June 25, 2024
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June 25, 2024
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Reflections on a Week in Israel

As I sit down on Erev Shabbat to reflect on my incredible experience of volunteering this past week in Israel, there are so many mixed emotions that come to the surface. The ceasefire started six hours ago and so far has held, and the first hostages are to be released in three hours. From the people I have spoken to and the op-ed pieces in the papers I have read, there are diametrically opposing feelings in the country. The mind knows we are making a deal with the most horrific devil, which will exploit this agreement to the fullest in their psychological and sadistic warfare. Yet the heart, the amazing compassionate Jewish heart, feels sorrow and empathy for the victims and their families because we are all family and everyone feels the pain. Israeli society has been down this road before and unfortunately, it has not always worked out well, yet Israelis persevere. We shall see how it works out this time and Hashem should grant the decision makers the wisdom and understanding to make the right decisions.

Four weeks ago during the third week of the war, my wife and I were zoche to come to Israel for a week and celebrate the bar mitzvah of our nephew Gil and to be here for the unveiling of our father and father-in-law, Robert Friedbauer, z”l. We brought with us 27 duffel bags for chayalim. We brought sniper helmets, thermal garments, special warm socks, medical equipment and supplies, tape, a bullet-proof vest and even a drone, just to name several of the items. It took almost four hours to get through customs, with two air raid sirens in the middle where everyone in the airport had to go to the safe room in the basement of Ben Gurion Airport.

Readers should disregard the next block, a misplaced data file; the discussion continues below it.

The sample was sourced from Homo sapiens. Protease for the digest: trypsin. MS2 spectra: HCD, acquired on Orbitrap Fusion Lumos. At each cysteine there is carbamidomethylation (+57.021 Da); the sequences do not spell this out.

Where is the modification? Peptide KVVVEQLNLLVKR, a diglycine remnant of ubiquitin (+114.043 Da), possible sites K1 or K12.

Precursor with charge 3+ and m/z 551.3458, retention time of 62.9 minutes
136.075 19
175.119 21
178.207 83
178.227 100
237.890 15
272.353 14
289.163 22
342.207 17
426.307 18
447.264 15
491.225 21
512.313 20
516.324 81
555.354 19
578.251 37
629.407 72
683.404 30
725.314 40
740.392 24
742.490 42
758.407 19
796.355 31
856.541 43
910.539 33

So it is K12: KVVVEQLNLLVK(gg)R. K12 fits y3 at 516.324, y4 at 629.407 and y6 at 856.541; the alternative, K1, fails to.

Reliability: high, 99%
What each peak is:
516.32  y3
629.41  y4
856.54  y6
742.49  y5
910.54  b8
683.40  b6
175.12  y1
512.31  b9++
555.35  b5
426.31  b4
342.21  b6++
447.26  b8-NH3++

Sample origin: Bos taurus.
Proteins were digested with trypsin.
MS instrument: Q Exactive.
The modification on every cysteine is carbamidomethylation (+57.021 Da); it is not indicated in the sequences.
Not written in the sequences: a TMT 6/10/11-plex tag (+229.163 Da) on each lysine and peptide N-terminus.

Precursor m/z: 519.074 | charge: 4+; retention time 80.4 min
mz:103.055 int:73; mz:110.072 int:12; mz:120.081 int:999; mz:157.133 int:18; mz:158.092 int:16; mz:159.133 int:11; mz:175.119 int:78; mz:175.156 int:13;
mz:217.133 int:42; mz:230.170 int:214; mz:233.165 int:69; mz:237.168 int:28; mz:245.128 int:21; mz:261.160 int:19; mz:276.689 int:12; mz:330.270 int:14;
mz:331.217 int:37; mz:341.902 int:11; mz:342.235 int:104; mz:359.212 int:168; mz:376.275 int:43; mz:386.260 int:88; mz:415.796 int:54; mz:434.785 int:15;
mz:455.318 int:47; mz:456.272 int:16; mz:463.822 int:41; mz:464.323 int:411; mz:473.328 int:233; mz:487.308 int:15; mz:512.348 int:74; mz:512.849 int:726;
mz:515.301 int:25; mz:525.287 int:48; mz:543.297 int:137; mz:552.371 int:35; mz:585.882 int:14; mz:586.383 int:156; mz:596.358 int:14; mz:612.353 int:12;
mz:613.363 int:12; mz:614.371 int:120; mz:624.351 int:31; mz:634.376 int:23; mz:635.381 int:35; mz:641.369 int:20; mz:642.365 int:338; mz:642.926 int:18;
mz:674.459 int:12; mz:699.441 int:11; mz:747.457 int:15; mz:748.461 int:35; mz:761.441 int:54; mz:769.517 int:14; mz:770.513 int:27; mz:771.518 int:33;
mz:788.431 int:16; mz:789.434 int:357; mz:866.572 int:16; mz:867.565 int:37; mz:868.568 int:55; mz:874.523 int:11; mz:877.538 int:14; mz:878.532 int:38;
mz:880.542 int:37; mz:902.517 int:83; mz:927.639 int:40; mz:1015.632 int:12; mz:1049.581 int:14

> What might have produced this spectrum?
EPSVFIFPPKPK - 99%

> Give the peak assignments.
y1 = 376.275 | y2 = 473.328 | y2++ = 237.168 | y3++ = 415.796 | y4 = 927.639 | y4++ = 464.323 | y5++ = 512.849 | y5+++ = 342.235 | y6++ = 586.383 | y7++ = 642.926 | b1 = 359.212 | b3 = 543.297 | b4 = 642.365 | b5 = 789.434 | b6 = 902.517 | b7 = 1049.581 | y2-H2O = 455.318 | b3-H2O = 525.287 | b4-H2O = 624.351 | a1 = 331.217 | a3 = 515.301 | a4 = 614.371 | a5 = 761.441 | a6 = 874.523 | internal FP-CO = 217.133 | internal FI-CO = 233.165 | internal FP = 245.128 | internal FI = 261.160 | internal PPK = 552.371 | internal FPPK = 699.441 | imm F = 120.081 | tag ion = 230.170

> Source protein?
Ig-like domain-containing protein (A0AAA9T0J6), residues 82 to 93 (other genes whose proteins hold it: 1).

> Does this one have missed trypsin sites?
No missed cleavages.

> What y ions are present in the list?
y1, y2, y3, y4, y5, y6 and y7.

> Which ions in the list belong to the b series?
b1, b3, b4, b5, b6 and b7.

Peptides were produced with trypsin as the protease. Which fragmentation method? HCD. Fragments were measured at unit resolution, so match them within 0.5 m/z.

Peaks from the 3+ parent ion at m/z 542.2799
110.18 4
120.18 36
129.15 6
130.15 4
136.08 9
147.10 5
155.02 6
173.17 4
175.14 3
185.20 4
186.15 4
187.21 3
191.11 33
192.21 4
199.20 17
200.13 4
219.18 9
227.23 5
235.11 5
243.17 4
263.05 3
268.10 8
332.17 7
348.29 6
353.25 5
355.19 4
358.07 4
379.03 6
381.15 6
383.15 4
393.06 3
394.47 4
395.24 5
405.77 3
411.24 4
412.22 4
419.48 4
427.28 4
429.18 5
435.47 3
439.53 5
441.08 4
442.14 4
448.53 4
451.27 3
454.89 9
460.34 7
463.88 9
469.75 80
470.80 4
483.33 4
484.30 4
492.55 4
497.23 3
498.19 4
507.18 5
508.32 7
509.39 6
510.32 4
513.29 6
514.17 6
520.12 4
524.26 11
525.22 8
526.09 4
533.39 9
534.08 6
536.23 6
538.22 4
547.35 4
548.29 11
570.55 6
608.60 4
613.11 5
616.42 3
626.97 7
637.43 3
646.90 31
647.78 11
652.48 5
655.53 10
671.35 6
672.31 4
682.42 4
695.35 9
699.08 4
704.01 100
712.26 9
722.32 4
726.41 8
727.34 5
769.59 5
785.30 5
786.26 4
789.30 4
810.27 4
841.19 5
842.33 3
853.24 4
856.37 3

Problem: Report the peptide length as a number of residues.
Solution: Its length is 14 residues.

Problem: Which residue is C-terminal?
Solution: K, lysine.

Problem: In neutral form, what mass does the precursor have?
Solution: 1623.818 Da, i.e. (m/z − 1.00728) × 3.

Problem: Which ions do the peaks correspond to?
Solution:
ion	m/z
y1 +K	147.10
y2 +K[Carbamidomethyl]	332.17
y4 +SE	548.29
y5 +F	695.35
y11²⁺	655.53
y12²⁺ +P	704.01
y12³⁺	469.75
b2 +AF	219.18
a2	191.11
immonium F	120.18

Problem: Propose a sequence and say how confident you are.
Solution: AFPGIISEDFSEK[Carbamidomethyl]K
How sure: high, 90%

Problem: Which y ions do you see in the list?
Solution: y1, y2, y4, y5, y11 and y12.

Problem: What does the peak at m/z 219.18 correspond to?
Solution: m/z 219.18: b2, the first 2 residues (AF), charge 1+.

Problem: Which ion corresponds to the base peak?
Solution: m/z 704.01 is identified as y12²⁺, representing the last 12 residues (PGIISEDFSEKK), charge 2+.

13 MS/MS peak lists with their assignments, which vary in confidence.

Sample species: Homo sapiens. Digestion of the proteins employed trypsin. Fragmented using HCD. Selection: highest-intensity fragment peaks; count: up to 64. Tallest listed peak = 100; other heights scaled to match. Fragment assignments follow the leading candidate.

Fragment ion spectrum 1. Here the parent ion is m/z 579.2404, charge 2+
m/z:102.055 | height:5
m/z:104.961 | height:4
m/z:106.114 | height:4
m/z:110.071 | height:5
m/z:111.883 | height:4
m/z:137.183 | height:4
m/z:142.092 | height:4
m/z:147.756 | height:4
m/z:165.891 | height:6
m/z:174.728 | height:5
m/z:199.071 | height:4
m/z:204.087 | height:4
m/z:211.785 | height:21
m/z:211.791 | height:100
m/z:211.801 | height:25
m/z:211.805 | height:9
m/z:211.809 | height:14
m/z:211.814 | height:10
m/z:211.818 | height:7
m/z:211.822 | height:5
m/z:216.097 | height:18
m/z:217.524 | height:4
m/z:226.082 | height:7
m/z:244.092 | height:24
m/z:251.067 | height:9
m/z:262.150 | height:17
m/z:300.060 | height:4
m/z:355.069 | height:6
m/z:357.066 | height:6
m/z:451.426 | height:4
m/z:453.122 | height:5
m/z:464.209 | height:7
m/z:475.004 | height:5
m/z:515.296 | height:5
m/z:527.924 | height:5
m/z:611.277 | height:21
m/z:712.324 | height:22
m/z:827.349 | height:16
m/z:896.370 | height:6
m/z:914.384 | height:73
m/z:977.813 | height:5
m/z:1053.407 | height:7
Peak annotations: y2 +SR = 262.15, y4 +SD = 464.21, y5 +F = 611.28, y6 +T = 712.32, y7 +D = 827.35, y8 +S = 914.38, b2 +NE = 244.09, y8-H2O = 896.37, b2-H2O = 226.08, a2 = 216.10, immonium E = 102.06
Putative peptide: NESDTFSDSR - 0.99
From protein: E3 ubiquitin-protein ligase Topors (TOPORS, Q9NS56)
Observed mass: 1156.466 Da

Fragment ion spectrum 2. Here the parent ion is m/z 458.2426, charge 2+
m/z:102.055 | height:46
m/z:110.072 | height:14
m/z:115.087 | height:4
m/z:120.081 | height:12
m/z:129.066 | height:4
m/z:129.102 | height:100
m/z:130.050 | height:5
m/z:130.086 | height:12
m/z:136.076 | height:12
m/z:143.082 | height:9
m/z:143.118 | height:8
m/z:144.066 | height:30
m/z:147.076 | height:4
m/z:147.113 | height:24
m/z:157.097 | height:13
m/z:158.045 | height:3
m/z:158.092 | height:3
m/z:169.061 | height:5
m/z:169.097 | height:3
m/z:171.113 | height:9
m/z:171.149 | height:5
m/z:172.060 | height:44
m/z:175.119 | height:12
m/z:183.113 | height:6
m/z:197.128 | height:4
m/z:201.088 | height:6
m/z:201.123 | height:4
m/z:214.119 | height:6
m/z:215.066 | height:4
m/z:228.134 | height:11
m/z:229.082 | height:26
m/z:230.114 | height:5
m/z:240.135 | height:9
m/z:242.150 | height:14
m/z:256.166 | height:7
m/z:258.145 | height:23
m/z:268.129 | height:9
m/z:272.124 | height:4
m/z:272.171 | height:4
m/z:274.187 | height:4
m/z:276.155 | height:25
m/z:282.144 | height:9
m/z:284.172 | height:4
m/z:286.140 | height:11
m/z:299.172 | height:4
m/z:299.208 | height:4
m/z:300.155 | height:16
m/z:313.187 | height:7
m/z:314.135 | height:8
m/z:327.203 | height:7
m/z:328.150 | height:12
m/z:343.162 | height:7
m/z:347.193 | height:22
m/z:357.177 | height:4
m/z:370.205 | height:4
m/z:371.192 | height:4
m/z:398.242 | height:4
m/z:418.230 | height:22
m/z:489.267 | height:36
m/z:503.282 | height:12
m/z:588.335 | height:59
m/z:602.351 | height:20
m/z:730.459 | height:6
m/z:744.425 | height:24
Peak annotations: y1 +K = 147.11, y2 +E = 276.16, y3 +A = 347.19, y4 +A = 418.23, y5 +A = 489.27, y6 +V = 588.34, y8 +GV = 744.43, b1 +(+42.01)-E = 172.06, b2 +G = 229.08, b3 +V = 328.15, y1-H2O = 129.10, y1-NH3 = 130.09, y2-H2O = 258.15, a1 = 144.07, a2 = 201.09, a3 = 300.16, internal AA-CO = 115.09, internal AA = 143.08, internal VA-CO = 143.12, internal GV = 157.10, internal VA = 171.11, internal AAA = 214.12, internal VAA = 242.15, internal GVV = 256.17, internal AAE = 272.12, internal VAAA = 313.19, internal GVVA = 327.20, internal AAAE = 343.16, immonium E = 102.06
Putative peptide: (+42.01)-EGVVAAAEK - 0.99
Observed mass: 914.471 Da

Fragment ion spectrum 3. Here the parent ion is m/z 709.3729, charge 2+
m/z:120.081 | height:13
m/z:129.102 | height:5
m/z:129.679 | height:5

Finally, we got through customs to meet the 12 different family members and friends who arranged to have the duffels we brought, which were prepared by the outstanding, dedicated group of volunteers from Bergen County for their children, nephews and nieces, as well as friends in units at the frontlines. They were so tense but super appreciative to have the supplies, which were immediately driven to the front line near Gaza. (This was all before our troops entered Gaza.) The only exception was the drone, which we brought with us to Jerusalem, and a paratrooper group came down from the North on a three-hour trip to personally pick it up. Once they secured the drone, they immediately turned around to get back to their unit. They did not even want to stop to be treated to dinner before their three-hour drive back. These were reservists who dropped everything going on in their lives, from London and Maryland, in order to come back to Israel and defend our homeland. Such mesirat nefesh!

The next day the commander called to thank us because the drone was incredibly helpful in their reconnaissance. We made a date once things would return to normal to have the dinner we promised them.

Last Thursday night I once again boarded a flight to Israel but this time I came with only three duffels packed to the gills with 50 survival blankets since I was landing so close to Shabbat. On the flight I met a gentile young man from North Carolina. He is a farmer who heard of the worker shortage the farmers in Israel are experiencing, so he decided to leave his wife and two young children to help gather the crops in Israel for a few weeks. I was blown away by this selfless act of kindness.